Hackers Unsuccessfully Aimed Mirai Botnet at Clinton, Trump sites


Neither site was felled by the botnet that previously disrupted Netflix and The New York Times.

Hackers tried unsuccessfully to take down the websites of presidential contenders Hillary Clinton and Donald Trump this week using the Mirai botnet, according to a cybersecurity firm.

That’s the same zombie computer army that forced Netflix and other prominent websites offline in October.

The report comes amid concerns about hacking and distributed denial-of-service attacks aimed at undermining today’s election or sowing doubts about its results directed by Russia or another state actor. A successful attack that forced either site offline might have added a layer of anxiety.

A botnet is effectively an army of compromised computers and computerized devices that sends so many requests and commands to a website, it overpowers the site’s ability to respond. The Mirai botnet is distinct in that its computing power comes largely from internet of things devices such as digital cameras and video recorders.  

The hacker who created the Mirai botnet released the code to control it in September.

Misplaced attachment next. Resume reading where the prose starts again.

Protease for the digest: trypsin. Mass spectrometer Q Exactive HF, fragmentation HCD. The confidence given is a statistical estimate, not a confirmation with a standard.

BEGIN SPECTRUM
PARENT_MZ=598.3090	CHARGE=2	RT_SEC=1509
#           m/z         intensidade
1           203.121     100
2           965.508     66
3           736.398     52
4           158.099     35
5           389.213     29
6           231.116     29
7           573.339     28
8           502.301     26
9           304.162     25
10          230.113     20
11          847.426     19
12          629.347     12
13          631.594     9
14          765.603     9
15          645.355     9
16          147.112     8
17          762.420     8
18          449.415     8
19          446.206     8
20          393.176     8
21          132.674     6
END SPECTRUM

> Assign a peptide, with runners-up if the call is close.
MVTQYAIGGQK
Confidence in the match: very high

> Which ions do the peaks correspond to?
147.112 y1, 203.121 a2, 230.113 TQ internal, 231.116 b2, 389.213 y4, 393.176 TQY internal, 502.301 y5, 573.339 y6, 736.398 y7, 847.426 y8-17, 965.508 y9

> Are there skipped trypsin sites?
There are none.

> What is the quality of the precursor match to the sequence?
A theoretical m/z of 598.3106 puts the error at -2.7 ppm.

Someone targeted Republican nominee Trump’s website with a series of 30-second Mirai botnet DDoS attacks Sunday and followed that up with attacks against Trump’s website and the website of Democratic nominee Clinton on Monday, the cyber intelligence firm Flashpoint reported late Monday.

“So far, these DDoS attacks been limited to the nominees’ website infrastructure and have not targeted—nor affected—any infrastructure associated with the actual electoral process,” Flashpoint noted, adding that the firm has high confidence the attacks were not directed by Russia or another state actor.

“Though these attacks’ targets suggest political motivation, this may not be the case,” the company added. “Widespread concerns of DDoS attacks surrounding election day provide fertile ground for hackers operating from underground forums, as these hackers tend to be primarily motivated by the desire for attention, credibility, or ‘trolling’ via disruption and chaos.”